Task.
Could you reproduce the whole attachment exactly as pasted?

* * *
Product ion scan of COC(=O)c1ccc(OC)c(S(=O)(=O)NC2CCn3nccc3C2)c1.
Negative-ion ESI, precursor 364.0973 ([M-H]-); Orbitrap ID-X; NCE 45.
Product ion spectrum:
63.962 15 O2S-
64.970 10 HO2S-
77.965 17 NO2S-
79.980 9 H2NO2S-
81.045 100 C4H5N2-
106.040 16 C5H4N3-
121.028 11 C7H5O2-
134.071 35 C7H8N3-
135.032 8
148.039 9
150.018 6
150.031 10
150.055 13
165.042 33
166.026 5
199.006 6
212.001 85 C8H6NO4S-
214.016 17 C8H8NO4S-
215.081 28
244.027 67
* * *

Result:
Product ion scan of COC(=O)c1ccc(OC)c(S(=O)(=O)NC2CCn3nccc3C2)c1.
Negative-ion ESI, precursor 364.0973 ([M-H]-); Orbitrap ID-X; NCE 45.
Product ion spectrum:
63.962 15 O2S-
64.970 10 HO2S-
77.965 17 NO2S-
79.980 9 H2NO2S-
81.045 100 C4H5N2-
106.040 16 C5H4N3-
121.028 11 C7H5O2-
134.071 35 C7H8N3-
135.032 8
148.039 9
150.018 6
150.031 10
150.055 13
165.042 33
166.026 5
199.006 6
212.001 85 C8H6NO4S-
214.016 17 C8H8NO4S-
215.081 28
244.027 67